Hitting EU green energy goals 'would save billions, boost GDP'
* EU Commission analysing impact of range of targets for 2030
* Sources estimate health benefits at 5-35 billion euros/year
* Growth impact of emissions cuts seen mildly positive
BRUSSELS, Nov 6 (Reuters) - Hitting energy and environment targets for 2030 under discussion in the European Commission would save up to 35 billion euros ($47 billion) per year in health costs as air pollution declines, EU sources said.
It would also add an estimated 0.5 percent to gross domestic product, due mainly to lower oil and gas imports, they said.
The numbers are from a draft Commission assessment of the impact of 2030 goals expected to be announced early next year.
The Commission, the EU executive, said it does not comment on unpublished documents.
Policymakers are considering targeting a cut of around 40 percent in greenhouse gas emissions and raising the proportion of energy generated by renewables to 30 percent, EU sources have said on condition of anonymity.
Environmental campaigners say an emissions cut of 60 percent relative to 1990 levels is needed by 2030 to limit global warming to the 2 degrees Celsius level scientists say would prevent the worst effects of climate change.
That compares with an existing 2020 target of a 20 percent cut in emissions compared with 1990 levels, accompanied by two other goals - to increase renewables to 20 percent and energy savings of 20 percent versus business as usual.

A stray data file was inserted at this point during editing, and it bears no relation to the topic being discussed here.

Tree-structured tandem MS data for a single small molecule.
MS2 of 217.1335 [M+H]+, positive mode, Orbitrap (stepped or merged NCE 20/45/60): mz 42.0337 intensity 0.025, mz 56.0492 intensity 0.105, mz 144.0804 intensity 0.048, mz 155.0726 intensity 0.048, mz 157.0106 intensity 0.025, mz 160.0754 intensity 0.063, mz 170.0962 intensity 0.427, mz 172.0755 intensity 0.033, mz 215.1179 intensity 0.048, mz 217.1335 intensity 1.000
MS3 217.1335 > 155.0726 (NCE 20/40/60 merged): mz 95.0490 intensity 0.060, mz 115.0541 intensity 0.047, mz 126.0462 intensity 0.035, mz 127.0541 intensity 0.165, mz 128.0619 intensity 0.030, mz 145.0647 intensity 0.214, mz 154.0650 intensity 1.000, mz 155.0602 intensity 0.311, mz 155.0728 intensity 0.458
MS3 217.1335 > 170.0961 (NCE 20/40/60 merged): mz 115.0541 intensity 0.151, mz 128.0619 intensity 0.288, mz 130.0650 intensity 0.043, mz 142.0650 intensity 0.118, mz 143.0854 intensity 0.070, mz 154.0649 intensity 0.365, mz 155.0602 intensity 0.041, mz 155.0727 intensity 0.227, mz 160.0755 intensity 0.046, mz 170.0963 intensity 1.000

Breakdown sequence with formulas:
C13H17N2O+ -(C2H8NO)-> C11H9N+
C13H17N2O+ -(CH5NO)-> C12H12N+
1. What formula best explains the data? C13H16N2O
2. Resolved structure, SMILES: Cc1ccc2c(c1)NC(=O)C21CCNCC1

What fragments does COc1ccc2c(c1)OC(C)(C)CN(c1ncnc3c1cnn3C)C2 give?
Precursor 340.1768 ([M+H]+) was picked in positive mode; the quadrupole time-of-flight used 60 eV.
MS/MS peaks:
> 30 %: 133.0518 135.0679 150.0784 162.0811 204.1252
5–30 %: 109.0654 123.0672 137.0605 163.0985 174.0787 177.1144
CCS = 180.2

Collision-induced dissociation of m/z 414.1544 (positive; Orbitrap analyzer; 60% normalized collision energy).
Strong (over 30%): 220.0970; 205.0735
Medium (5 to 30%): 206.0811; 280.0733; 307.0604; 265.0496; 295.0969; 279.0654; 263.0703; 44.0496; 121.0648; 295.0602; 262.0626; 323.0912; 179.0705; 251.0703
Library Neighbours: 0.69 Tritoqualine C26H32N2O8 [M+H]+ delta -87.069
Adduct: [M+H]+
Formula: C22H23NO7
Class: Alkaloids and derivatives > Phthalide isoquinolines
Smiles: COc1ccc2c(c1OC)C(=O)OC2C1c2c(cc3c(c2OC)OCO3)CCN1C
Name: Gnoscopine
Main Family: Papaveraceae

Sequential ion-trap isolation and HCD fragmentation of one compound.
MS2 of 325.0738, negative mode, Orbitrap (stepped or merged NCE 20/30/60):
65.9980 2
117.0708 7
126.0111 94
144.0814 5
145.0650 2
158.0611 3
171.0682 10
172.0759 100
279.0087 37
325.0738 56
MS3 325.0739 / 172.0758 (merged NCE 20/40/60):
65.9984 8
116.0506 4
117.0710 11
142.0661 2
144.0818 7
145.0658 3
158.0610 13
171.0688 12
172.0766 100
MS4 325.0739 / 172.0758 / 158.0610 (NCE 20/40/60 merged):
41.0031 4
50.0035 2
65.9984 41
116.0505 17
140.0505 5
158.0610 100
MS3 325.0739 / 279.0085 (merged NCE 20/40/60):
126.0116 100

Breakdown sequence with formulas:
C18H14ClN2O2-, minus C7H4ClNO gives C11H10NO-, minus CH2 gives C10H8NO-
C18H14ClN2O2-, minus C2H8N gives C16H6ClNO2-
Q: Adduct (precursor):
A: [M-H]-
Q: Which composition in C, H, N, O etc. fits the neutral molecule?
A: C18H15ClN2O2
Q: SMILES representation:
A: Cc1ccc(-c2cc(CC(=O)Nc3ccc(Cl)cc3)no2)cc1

The U.N.'s panel of climate scientists in September raised the probability that global warming is mainly man-made to 95 percent from the 90 percent it estimated in 2007, but also said the pace of temperature rises had slowed.
EU legislative proposals have to be accompanied by assessments of their impact that examine a range of scenarios.
The EU sources said none of the scenarios in the 2030 assessment includes an energy savings target, which environmental campaigners argue is the obvious way to meet EU goals of lower energy costs, better energy security and lower emissions.
But member states balked at the upfront cost of measures such as insulation to reduce energy use during a tough debate on an efficiency law last year.
The Commission's 2030 scenarios range from a 40 percent cut in greenhouse gas emissions with no other targets, to a greenhouse gas target of 40 percent plus a 30 percent renewables goal, and a greenhouse gas target of 45 percent combined with a renewables target of 35 percent.
While there are no efficiency targets, there are energy savings assumptions, ranging from 24 to 33 percent, saving up to between 11.1 billion and 34.5 billion euros per year in health care costs, the impact assessment found.
The estimated boost to annual gross domestic product is similar under each scenario at just over 0.5 percent.
Some governments and business have lobbied against deep emissions cuts, saying they are too costly. Environmentalists say costs have been exaggerated and benefits ignored.
($1 = 0.7402 euros) (Editing by John Stonestreet)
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